Former GOP congressman describes life at aisle's edge

by Emily Goodell | 11/14/07 2:14am

Former Congressman Charles Bass \'74 discussed moderate Republicanism Tuesday in a forum at the Rockefeller Center.
by Sarah Laeuchli / The Dartmouth

Orderly, moderate government is the best thing for America, said former congressman Charlie Bass '74 in a talk at the Rockefeller Center on Tuesday. Bass spoke on the topic of "the role of the moderate Republican in today's political environment."

Bass served as the congressman for New Hampshire's second district from 1994 to 2006 and currently serves as president and CEO of the Republican Main Street Partnership, a caucus of moderate Republicans whose members include Sen. John McCain, R-Ariz., and Gov. Arnold Schwarzenegger, R-Calif.

"People who want successful government want orderly government," Bass said. He said that in the current political environment, it has been the politics of the extremes.

"It doesn't create stability in public policy," he said.

One reason for this extreme form of politics, Bass said, is the lack of strong, moderate leadership in Congress.

"Congress is not a body that has in its history been dominated by strong leaders," Bass said. "Congress is based upon the tradition of seniority."

These senior congressional members, he said, often come from congressional districts that have been engineered to ensure that the same party is elected year after year.

"With modern technology and demographics," Bass said, "it is possible to create districts that will guarantee a certain person's election forever." Bass advocated reorganizing districts so that they are based solely on the "one man, one vote" doctrine, not on "social engineering, financial engineering, or anything else."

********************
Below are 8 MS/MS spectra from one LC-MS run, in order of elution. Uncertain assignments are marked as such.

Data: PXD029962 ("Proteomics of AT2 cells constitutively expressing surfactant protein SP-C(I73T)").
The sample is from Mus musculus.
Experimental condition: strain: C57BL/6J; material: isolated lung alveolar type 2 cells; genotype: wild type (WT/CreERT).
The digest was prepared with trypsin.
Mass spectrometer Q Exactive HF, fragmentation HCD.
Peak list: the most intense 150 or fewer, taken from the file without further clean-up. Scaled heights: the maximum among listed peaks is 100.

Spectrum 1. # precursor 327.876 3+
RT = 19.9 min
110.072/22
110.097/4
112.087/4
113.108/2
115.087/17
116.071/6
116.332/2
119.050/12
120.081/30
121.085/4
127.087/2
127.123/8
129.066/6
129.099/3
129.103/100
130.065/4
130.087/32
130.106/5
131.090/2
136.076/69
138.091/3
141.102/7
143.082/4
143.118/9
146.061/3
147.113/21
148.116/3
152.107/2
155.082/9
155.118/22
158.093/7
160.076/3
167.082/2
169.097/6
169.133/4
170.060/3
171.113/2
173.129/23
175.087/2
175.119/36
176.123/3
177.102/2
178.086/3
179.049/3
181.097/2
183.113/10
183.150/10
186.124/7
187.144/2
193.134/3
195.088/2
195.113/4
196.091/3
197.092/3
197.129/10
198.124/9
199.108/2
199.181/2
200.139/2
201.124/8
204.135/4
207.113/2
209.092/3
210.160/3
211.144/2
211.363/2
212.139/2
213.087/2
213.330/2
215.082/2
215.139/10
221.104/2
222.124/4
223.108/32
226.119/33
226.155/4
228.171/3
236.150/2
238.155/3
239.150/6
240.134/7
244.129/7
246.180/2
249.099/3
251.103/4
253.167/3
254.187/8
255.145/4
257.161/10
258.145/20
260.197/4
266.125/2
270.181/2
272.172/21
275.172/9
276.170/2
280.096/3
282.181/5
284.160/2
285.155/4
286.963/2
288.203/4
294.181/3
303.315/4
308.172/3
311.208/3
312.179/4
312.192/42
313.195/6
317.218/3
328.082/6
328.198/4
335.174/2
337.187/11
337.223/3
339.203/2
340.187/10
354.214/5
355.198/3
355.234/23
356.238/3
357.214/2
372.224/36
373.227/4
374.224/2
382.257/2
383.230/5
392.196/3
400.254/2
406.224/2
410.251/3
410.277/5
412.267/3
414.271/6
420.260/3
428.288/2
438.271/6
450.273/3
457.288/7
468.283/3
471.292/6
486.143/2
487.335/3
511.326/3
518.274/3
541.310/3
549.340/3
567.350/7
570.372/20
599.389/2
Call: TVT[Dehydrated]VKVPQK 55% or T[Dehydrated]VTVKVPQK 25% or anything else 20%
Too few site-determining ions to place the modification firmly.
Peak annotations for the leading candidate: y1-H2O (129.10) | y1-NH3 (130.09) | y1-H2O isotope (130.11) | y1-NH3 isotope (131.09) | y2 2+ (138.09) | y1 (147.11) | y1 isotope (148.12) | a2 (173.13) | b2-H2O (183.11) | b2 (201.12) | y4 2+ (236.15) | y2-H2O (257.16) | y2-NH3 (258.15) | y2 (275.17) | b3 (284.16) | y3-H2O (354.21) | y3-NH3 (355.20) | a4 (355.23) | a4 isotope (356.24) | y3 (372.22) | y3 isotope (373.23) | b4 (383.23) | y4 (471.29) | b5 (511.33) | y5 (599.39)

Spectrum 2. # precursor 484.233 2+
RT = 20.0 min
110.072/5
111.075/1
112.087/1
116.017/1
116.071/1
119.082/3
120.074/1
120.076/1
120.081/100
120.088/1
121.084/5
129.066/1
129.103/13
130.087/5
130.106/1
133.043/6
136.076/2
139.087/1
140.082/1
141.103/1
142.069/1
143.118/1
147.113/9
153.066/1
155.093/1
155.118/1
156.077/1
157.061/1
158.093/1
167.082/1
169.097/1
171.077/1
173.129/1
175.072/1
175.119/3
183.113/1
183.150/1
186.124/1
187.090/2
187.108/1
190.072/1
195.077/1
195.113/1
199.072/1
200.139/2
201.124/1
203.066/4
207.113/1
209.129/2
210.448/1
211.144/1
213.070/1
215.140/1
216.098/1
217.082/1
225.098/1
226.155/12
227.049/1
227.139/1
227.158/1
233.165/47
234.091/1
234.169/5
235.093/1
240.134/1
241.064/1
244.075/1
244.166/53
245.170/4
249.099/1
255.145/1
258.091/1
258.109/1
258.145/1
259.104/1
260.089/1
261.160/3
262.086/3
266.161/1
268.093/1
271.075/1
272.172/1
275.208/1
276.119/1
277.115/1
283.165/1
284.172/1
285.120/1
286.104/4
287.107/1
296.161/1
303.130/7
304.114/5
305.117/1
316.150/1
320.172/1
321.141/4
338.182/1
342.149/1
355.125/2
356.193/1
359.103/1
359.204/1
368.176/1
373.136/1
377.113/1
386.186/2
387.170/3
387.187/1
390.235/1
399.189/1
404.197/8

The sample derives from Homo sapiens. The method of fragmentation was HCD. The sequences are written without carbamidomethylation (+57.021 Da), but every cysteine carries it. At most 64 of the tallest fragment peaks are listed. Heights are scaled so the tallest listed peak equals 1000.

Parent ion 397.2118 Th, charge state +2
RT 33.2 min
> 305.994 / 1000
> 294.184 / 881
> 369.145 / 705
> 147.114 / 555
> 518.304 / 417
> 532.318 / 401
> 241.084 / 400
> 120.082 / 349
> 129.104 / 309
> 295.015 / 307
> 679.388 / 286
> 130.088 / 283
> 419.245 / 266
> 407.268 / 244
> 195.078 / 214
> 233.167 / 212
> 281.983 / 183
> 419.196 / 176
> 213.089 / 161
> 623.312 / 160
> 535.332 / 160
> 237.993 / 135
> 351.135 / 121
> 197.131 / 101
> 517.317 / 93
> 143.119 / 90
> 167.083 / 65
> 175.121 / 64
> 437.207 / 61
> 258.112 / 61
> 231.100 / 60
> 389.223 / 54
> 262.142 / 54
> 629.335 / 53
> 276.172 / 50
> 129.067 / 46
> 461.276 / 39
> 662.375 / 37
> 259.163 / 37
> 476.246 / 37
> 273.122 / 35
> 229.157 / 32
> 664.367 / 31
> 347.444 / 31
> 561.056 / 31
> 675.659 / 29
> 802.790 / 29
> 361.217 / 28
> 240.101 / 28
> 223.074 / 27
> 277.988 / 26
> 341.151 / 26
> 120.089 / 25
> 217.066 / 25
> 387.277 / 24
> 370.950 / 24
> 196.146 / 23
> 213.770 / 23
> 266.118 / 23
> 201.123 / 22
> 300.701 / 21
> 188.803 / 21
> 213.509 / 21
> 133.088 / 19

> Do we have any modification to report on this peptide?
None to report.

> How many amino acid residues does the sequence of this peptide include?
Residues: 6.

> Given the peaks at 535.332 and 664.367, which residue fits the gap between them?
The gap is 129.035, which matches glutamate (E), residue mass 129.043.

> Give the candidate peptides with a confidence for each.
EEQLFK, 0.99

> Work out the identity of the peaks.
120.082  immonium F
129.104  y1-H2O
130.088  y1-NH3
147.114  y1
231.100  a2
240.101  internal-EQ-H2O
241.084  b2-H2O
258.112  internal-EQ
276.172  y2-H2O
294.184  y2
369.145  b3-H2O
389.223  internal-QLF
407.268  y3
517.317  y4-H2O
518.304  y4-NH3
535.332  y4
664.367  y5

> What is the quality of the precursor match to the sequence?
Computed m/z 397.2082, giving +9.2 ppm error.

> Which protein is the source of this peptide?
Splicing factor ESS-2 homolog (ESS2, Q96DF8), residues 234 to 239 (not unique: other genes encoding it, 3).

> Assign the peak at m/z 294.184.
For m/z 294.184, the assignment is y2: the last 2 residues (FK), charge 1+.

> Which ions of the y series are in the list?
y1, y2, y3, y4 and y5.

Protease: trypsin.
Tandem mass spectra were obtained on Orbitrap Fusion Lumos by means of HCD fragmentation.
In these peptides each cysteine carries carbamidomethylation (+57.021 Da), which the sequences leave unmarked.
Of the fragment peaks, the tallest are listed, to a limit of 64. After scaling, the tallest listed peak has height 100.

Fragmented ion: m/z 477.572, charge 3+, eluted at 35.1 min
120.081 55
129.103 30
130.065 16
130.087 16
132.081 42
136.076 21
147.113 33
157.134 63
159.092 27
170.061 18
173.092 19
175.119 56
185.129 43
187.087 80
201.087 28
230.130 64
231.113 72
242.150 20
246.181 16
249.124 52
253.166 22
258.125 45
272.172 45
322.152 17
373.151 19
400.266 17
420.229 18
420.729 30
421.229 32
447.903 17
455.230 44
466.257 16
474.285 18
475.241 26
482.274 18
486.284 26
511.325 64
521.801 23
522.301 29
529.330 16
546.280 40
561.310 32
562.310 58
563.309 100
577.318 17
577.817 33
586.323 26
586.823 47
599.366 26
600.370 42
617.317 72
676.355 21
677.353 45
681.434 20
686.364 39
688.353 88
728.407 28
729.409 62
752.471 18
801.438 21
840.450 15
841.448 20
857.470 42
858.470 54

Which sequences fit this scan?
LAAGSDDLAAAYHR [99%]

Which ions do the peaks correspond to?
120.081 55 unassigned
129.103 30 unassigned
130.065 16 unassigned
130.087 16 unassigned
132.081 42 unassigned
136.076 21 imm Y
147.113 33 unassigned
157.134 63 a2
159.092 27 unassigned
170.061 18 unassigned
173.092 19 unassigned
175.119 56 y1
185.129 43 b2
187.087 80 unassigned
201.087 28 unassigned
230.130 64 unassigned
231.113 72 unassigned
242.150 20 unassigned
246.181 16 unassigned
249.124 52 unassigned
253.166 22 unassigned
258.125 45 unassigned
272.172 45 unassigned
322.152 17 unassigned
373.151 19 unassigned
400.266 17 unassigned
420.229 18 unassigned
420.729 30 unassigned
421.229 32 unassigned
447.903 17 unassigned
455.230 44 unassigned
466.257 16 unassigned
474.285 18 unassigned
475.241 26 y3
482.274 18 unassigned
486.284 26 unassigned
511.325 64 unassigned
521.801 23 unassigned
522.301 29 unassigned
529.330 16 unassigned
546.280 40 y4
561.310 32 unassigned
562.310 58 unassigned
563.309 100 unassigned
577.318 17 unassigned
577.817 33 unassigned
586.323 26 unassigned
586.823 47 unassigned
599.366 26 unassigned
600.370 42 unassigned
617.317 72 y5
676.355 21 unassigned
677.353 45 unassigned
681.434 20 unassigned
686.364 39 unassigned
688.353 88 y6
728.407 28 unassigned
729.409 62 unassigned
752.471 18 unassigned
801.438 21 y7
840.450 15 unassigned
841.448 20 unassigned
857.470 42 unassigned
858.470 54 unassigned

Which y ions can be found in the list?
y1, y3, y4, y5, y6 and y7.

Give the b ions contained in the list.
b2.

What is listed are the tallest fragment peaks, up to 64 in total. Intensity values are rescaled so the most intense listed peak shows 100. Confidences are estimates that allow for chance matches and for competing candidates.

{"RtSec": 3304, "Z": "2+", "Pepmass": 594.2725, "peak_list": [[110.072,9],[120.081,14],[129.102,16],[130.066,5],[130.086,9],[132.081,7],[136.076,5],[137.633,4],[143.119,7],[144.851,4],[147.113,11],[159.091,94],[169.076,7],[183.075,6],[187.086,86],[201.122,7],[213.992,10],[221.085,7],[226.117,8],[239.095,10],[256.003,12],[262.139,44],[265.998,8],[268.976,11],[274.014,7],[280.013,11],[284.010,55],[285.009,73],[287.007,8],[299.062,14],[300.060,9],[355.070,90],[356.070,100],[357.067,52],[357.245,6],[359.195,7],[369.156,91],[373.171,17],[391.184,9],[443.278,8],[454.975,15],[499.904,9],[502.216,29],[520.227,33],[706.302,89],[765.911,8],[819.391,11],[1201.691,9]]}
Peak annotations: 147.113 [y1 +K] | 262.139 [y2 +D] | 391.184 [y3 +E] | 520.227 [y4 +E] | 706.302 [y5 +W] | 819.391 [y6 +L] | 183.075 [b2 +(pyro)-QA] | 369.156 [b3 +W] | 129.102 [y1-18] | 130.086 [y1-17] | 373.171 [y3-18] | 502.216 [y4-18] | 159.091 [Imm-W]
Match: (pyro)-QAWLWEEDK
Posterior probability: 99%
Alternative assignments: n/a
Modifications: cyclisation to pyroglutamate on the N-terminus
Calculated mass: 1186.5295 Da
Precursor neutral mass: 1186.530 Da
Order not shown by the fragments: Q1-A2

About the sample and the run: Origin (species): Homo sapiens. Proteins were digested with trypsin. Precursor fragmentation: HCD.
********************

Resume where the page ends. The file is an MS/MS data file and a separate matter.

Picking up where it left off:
Being a moderate Republican has not always been easy for Bass.

"People like to give money to controversial causes," he said, citing pro-life movements and as examples of how controversial issues get more attention on both extremes of the political spectrum.

"I'm trying to get contributors for moderate causes," Bass said, "but it doesn't really generate much excitement."

The Republicans held a majority when Bass was in Congress, and Bass expressed disappointment that the Republicans did not fully take advantage of having the majority to make a difference there.

"We wanted to change America," he said, but after winning the majority all the Republican leadership cared about was protecting that majority.

Bass was also frustrated with Republican leadership for failing to fight earmarks, clauses in legislation that benefit specific regions.

"I'm for earmarks, but I'm not for earmarks that no one knows about and that don't help anybody," he said.

Bass said that not all Republicans have learned their lesson after losing their congressional majority in 2006. He added that the best way for Republicans to regain a majority in Congress is to become more moderate.

"Swing districts are generally moderate districts, so we need to move to the center," he said. "If we're going to be in a leadership position again, this is where it needs to begin."

One issue very important to Bass is the environment, and he hoped that Republicans would move toward endorsing environmentally-friendly policies.

"The word conservative's basic root is 'conserve.' Conservatives ought to be for conservation," Bass said. "If we are going to survive in the long term, we have to diversify our energy sources and now is the time to worry about these things."

Because of his position in the Republican Main Street Partnership, Bass has not personally endorsed a Republican presidential candidate. However, Bass said that he is pro-choice and believes that the social questions, such as gay marriage and abortion, should not be left up to the federal government.

"The only candidate anywhere near these positions is Rudy Guiliani," Bass said, "So you can draw your own conclusions."

Although he was disappointed at losing his bid for reelection in 2006, Bass said that he is enjoying life after Congress.

"I get to do a little bit of politics and a little bit of business and a little bit of science and I like all three," he said.